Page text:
Laura Secord’s Cow

March 6, 2016 at 8:15 am (Fun) (, , , , , , , , , , , , , , , , , )

Who do you think of when you think of great Canadian Women?

I think of authors first. The Margarets (Atwood & Laurence), Lucy Maud (Montgomery), Mavis (Gallant) and Alice (Munro) who recently won that big prize! I feel like I should be on a first name basis with them because I’ve read all their writings and so many bios about them that I feel I know them personally. Does this make sense?

I also think history when I think great. There are the Famous Five who used to be on our fifty dollar bill of whom Nellie (why is no one named Nellie anymore) was a member.

96-1-CH-FM16

Lately, I think of Laura Secord when I think great Canadian women. Why? Partly because the War of 1812 has been in my news feed and partly because I recently purchased her chocolate.

There is a dispute as to who really won the War of 1812, the Americans or us? We did, of course (back when we were British). We are the only nation to have successfully burnt down the White House after all!

Laura Secord was a heroine of the War of 1812 because she heard that the Americans intended to surprise the British outpost at Beaver Dams and capture the officer in charge, Lieutenant James FitzGibbon. It was urgent that someone warn FitzGibbon and Laura resolved to take the message herself to FitzGibbon.

Thus a legend was born. The legend of Laura and her cow trekking 30 miles through the woods to warn FitzGibbon. The cow came along to provide cover because a women and a cow in the forest was normal back then!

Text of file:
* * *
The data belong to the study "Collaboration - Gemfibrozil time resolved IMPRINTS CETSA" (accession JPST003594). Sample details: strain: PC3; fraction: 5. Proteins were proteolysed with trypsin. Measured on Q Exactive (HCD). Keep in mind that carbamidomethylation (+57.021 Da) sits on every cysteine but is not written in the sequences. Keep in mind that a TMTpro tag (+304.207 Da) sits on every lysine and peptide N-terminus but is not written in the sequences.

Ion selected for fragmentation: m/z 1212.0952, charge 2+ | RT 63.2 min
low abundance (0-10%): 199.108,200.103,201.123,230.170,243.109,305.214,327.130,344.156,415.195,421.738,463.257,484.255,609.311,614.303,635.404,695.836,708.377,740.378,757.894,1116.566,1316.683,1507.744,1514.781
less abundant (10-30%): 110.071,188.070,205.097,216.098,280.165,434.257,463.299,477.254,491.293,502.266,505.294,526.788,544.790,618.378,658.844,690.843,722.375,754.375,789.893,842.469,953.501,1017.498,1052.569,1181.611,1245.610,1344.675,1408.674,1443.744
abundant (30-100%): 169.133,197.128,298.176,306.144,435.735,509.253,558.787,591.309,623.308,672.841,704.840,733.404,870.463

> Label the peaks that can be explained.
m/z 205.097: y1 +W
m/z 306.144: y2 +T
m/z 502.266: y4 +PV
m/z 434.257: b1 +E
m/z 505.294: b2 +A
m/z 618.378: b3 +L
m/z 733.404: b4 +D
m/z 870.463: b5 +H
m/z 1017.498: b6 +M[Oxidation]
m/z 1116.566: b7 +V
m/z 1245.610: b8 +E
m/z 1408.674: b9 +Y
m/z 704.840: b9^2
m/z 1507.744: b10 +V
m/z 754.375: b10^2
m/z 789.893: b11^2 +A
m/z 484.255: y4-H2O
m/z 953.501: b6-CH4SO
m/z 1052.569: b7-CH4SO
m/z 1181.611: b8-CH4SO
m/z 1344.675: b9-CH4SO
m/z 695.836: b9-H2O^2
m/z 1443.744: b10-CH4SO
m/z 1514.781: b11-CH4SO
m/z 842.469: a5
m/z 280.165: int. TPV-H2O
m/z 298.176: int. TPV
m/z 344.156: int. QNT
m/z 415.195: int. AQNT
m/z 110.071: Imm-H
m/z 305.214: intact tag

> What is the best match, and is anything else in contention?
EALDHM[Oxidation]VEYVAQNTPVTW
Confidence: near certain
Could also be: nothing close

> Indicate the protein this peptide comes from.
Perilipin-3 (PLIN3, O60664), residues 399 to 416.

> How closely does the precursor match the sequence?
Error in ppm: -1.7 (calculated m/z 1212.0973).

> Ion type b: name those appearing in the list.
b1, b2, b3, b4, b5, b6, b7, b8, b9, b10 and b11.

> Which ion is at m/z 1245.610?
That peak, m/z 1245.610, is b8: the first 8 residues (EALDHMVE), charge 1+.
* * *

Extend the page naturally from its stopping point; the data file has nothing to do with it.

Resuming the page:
Laura delivered her message and became legend. We aren’t told what happened to the cow!

Chocolate Bar

A hundred years later, a chocolate company is named in her honor.

In 1913, Frank P. O’Connor, the founder of a small candy business in Toronto selling hand-made chocolates, chose Laura Secord as the name for his company because she “was an icon of courage, devotion and loyalty.”

This has been your Canadian History moment inspired by the latest Canada’s History (formerly The Beaver – a name I much preferred) magazine.

Canadians you have until March 8th to submit your vote for a Great Canadian Woman.

Vote always. Always vote!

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2 Comments

  1. Mom In Saskatoon said,

    Hi G – I read the title of the March 6th entry and the first person to come to my mind was my Grandma Hannah. She came to Canada in 1920, to escape the rising European conflicts. She came from aristocracy, spoke six languages and was a concert pianist. In Saskatchewan she was a pioneer woman, living in a shod house with dirt floors, rode horses, ate rhubarb and endured -40 temperatures. What a lady!
    She not only survived but thrived, becoming a business woman, piano teacher, bookkeeper, wife, mother and my Gran. What a lady! She continued to work into her mid 90’s, not only teaching piano lessons but entering students in Conservatory Exams, theory Exams and holding annual recitals. She continued to do the business books into her early 90’s, and the numbers were all correct. What a lady!
    And a lady she was, I never heard her cuss, saw her drunk or out of control, she spoke of everyone kindly and loved her Lord. What a lady!
    Thanks for your entry, “Who do you think of when you think of great Canadian Women?”, Answer: My Gran Hannah.

    • solitaryspinster said,

      She sounds absolutely amazing!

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